May 14, 2018
Welcoming back long-time collaborators and launching into fresh partnerships, Hidden Door’s 2018 film programme brings together old and new.
Celebrating film history and anticipating new horizons of cinematic experience, the programme unites film, food and music within the culturally important Leith Theatre and the glorious former State Cinema, rediscovered for this year’s festival. Alongside curated nights from various Scottish film institutions and a collaboration with The Skinny, this year marks the selection of the first ever Hidden Door Jury Prize.
The Hidden Door Jury Prize is a clear manifestation of Hidden Door’s founding ethos, celebrating innovation and providing a platform for emerging filmmakers. After receiving a large quantity of submissions, our shortlist has been carefully chosen by Film Programme Assistant Holly Hooley and pre-selectors Bethan John and Carys Evans. Our In Competition Showcase will offer the chance to see the shortlisted films, and will take place on Wednesday 29 and Thursday 30 May. Our Awards Ceremony on Saturday 2 June will see the winning filmmaker, as chosen by BAFTA-Scotland-nominated filmmakers Siri Rødnes and Duncan Cowles, receive a cash prize of five hundred pounds.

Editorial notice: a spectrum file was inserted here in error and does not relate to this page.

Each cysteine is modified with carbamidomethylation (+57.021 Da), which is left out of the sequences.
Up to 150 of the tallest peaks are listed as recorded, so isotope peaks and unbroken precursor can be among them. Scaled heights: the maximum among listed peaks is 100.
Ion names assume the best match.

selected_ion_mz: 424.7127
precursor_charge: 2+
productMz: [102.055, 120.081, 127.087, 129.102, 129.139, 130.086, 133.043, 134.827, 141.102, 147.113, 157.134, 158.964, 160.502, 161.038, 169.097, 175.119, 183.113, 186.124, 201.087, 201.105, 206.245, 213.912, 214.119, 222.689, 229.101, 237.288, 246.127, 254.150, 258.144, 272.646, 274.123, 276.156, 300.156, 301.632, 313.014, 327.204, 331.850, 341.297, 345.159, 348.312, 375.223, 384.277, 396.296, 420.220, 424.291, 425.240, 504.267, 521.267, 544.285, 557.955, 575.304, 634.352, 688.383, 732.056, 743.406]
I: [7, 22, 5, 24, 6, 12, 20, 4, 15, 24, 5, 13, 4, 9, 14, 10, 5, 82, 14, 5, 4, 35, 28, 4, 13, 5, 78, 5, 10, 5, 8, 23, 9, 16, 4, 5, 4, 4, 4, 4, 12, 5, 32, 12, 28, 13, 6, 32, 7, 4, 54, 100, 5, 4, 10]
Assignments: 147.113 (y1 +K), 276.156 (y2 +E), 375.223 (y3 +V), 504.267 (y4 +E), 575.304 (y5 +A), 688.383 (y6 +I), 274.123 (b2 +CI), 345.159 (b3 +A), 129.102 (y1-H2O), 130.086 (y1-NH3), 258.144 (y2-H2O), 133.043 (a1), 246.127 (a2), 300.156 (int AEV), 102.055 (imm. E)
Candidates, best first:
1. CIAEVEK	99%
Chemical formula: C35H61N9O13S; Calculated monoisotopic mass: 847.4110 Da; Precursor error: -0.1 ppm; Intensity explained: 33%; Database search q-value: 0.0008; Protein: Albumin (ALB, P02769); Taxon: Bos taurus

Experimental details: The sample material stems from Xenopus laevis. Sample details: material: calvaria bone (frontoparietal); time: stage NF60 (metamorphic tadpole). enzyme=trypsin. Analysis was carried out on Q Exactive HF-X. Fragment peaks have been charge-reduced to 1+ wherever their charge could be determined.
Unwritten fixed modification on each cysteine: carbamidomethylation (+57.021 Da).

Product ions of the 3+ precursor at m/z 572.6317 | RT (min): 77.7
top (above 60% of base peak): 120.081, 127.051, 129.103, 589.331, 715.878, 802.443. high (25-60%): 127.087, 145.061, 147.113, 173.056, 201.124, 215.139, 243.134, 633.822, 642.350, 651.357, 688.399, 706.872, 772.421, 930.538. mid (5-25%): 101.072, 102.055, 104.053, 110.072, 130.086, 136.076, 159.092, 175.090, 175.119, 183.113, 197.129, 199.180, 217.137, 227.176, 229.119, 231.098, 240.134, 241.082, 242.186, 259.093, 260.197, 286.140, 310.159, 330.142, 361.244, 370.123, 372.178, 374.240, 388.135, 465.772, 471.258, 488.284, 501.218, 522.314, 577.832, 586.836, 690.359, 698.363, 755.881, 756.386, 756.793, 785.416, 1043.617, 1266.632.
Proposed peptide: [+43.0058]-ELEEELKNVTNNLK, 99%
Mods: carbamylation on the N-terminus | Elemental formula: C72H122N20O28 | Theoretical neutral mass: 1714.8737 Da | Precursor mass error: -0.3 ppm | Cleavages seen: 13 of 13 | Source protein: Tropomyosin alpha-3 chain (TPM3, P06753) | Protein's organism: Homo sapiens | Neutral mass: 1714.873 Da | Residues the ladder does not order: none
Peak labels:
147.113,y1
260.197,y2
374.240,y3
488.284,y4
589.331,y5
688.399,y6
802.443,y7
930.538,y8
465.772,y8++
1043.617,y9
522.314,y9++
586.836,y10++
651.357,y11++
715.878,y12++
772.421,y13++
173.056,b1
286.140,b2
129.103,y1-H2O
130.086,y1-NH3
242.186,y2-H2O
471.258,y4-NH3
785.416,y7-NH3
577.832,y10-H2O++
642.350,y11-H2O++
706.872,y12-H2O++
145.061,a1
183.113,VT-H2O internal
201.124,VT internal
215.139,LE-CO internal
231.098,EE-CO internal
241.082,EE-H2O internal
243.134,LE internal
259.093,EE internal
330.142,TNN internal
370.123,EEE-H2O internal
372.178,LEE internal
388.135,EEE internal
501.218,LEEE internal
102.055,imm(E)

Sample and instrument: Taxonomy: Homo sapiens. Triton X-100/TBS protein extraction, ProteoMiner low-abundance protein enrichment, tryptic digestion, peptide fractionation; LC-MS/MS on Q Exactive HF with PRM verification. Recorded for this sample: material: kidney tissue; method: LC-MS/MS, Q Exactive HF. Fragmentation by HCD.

Whilst the Hidden Door Jury Prize ushers in the new, we are also excited to celebrate cinematic history with showcases of classic films, each screened with a distinct 2018 twist.
Presented in partnership with The Skinny, Hidden Door will be screening ‘The Cabinet of Dr Caligari’ on Thursday 31 May, accompanied by a live score from six acclaimed electronic composers and musicians —The Reverse Engineer, Midi Paul, Matthew Collings, WOLF, Heir of the Cursed and HQFU. With the evening culminating in a rousing live set from electronic producer Makeness, the sights and sounds of this unique event will fill every corner of the old Leith Theatre.
“Nearly a century old, The Cabinet of Dr Caligari is still a mind-bending knockout” says Jamie Dunn, Film Editor at The Skinny. “We can’t wait to hear what this line-up of electronic artists come up with to accompany the film’s nightmarish set design of crooked streets, warped walls and twisted staircases.”